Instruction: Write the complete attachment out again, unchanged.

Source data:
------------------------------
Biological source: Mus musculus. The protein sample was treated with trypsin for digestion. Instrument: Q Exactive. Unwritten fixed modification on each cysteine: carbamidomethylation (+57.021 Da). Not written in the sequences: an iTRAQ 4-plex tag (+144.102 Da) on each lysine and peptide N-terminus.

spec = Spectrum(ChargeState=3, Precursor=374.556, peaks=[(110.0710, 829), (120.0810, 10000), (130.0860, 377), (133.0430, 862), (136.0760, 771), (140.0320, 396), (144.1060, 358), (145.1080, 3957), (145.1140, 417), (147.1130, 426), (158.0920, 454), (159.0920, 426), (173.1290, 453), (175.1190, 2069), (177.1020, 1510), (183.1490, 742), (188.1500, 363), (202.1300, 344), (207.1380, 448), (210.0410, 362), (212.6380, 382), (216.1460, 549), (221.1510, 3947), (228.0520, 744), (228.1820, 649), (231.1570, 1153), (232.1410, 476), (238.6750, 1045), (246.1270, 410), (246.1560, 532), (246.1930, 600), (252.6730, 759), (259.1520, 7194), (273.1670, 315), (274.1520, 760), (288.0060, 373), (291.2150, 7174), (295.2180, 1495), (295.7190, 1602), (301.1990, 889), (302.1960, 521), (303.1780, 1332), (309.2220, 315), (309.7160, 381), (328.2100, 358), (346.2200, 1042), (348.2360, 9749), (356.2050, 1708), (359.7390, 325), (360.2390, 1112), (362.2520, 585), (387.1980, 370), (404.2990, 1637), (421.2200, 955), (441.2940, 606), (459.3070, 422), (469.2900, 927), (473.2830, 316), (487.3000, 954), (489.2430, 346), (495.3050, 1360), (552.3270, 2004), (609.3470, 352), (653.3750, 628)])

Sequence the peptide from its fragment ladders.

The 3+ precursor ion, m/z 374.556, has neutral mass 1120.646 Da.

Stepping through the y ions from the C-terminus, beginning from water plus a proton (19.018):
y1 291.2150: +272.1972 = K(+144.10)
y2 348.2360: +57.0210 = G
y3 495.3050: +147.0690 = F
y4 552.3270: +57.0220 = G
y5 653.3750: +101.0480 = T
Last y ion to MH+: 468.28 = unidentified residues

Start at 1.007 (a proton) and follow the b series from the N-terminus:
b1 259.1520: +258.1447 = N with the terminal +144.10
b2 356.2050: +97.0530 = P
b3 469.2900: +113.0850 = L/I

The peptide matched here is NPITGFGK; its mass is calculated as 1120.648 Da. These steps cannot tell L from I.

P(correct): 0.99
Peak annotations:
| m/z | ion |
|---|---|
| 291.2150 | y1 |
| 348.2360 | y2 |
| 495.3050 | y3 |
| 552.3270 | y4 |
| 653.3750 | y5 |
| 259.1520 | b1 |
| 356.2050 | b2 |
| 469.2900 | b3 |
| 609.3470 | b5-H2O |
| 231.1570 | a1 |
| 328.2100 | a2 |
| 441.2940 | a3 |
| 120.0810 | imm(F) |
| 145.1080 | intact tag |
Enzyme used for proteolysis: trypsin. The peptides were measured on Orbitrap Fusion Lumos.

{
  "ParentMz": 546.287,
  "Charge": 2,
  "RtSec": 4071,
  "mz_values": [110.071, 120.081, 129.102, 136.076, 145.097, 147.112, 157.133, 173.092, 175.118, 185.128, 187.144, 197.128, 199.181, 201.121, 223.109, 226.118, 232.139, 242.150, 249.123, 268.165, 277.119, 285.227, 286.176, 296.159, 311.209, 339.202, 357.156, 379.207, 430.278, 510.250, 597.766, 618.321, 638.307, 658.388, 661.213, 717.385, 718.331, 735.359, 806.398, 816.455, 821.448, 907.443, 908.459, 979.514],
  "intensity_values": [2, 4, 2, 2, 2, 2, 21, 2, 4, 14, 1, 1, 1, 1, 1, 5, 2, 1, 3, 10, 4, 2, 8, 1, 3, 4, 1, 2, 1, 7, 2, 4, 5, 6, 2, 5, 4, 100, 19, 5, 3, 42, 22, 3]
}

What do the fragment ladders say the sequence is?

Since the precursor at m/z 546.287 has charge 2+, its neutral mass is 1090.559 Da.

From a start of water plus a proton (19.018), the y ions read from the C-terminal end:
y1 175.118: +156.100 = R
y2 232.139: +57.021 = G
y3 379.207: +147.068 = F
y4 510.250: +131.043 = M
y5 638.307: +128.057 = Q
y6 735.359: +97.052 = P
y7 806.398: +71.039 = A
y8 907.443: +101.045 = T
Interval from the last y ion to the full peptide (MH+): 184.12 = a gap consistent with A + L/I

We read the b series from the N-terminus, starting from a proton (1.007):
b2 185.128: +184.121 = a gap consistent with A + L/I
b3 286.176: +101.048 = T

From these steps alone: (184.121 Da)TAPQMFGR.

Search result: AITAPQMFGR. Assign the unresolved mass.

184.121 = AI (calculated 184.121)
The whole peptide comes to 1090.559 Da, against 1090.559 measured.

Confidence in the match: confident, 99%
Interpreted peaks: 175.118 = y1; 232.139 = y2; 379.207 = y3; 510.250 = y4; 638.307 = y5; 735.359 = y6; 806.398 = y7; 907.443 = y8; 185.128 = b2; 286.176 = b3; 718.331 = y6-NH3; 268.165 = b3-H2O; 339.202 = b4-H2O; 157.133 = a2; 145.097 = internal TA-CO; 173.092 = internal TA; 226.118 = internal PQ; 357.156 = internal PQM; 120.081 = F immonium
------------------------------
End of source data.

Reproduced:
Biological source: Mus musculus. The protein sample was treated with trypsin for digestion. Instrument: Q Exactive. Unwritten fixed modification on each cysteine: carbamidomethylation (+57.021 Da). Not written in the sequences: an iTRAQ 4-plex tag (+144.102 Da) on each lysine and peptide N-terminus.

spec = Spectrum(ChargeState=3, Precursor=374.556, peaks=[(110.0710, 829), (120.0810, 10000), (130.0860, 377), (133.0430, 862), (136.0760, 771), (140.0320, 396), (144.1060, 358), (145.1080, 3957), (145.1140, 417), (147.1130, 426), (158.0920, 454), (159.0920, 426), (173.1290, 453), (175.1190, 2069), (177.1020, 1510), (183.1490, 742), (188.1500, 363), (202.1300, 344), (207.1380, 448), (210.0410, 362), (212.6380, 382), (216.1460, 549), (221.1510, 3947), (228.0520, 744), (228.1820, 649), (231.1570, 1153), (232.1410, 476), (238.6750, 1045), (246.1270, 410), (246.1560, 532), (246.1930, 600), (252.6730, 759), (259.1520, 7194), (273.1670, 315), (274.1520, 760), (288.0060, 373), (291.2150, 7174), (295.2180, 1495), (295.7190, 1602), (301.1990, 889), (302.1960, 521), (303.1780, 1332), (309.2220, 315), (309.7160, 381), (328.2100, 358), (346.2200, 1042), (348.2360, 9749), (356.2050, 1708), (359.7390, 325), (360.2390, 1112), (362.2520, 585), (387.1980, 370), (404.2990, 1637), (421.2200, 955), (441.2940, 606), (459.3070, 422), (469.2900, 927), (473.2830, 316), (487.3000, 954), (489.2430, 346), (495.3050, 1360), (552.3270, 2004), (609.3470, 352), (653.3750, 628)])

Sequence the peptide from its fragment ladders.

The 3+ precursor ion, m/z 374.556, has neutral mass 1120.646 Da.

Stepping through the y ions from the C-terminus, beginning from water plus a proton (19.018):
y1 291.2150: +272.1972 = K(+144.10)
y2 348.2360: +57.0210 = G
y3 495.3050: +147.0690 = F
y4 552.3270: +57.0220 = G
y5 653.3750: +101.0480 = T
Last y ion to MH+: 468.28 = unidentified residues

Start at 1.007 (a proton) and follow the b series from the N-terminus:
b1 259.1520: +258.1447 = N with the terminal +144.10
b2 356.2050: +97.0530 = P
b3 469.2900: +113.0850 = L/I

The peptide matched here is NPITGFGK; its mass is calculated as 1120.648 Da. These steps cannot tell L from I.

P(correct): 0.99
Peak annotations:
| m/z | ion |
|---|---|
| 291.2150 | y1 |
| 348.2360 | y2 |
| 495.3050 | y3 |
| 552.3270 | y4 |
| 653.3750 | y5 |
| 259.1520 | b1 |
| 356.2050 | b2 |
| 469.2900 | b3 |
| 609.3470 | b5-H2O |
| 231.1570 | a1 |
| 328.2100 | a2 |
| 441.2940 | a3 |
| 120.0810 | imm(F) |
| 145.1080 | intact tag |
Enzyme used for proteolysis: trypsin. The peptides were measured on Orbitrap Fusion Lumos.

{
  "ParentMz": 546.287,
  "Charge": 2,
  "RtSec": 4071,
  "mz_values": [110.071, 120.081, 129.102, 136.076, 145.097, 147.112, 157.133, 173.092, 175.118, 185.128, 187.144, 197.128, 199.181, 201.121, 223.109, 226.118, 232.139, 242.150, 249.123, 268.165, 277.119, 285.227, 286.176, 296.159, 311.209, 339.202, 357.156, 379.207, 430.278, 510.250, 597.766, 618.321, 638.307, 658.388, 661.213, 717.385, 718.331, 735.359, 806.398, 816.455, 821.448, 907.443, 908.459, 979.514],
  "intensity_values": [2, 4, 2, 2, 2, 2, 21, 2, 4, 14, 1, 1, 1, 1, 1, 5, 2, 1, 3, 10, 4, 2, 8, 1, 3, 4, 1, 2, 1, 7, 2, 4, 5, 6, 2, 5, 4, 100, 19, 5, 3, 42, 22, 3]
}

What do the fragment ladders say the sequence is?

Since the precursor at m/z 546.287 has charge 2+, its neutral mass is 1090.559 Da.

From a start of water plus a proton (19.018), the y ions read from the C-terminal end:
y1 175.118: +156.100 = R
y2 232.139: +57.021 = G
y3 379.207: +147.068 = F
y4 510.250: +131.043 = M
y5 638.307: +128.057 = Q
y6 735.359: +97.052 = P
y7 806.398: +71.039 = A
y8 907.443: +101.045 = T
Interval from the last y ion to the full peptide (MH+): 184.12 = a gap consistent with A + L/I

We read the b series from the N-terminus, starting from a proton (1.007):
b2 185.128: +184.121 = a gap consistent with A + L/I
b3 286.176: +101.048 = T

From these steps alone: (184.121 Da)TAPQMFGR.

Search result: AITAPQMFGR. Assign the unresolved mass.

184.121 = AI (calculated 184.121)
The whole peptide comes to 1090.559 Da, against 1090.559 measured.

Confidence in the match: confident, 99%
Interpreted peaks: 175.118 = y1; 232.139 = y2; 379.207 = y3; 510.250 = y4; 638.307 = y5; 735.359 = y6; 806.398 = y7; 907.443 = y8; 185.128 = b2; 286.176 = b3; 718.331 = y6-NH3; 268.165 = b3-H2O; 339.202 = b4-H2O; 157.133 = a2; 145.097 = internal TA-CO; 173.092 = internal TA; 226.118 = internal PQ; 357.156 = internal PQM; 120.081 = F immonium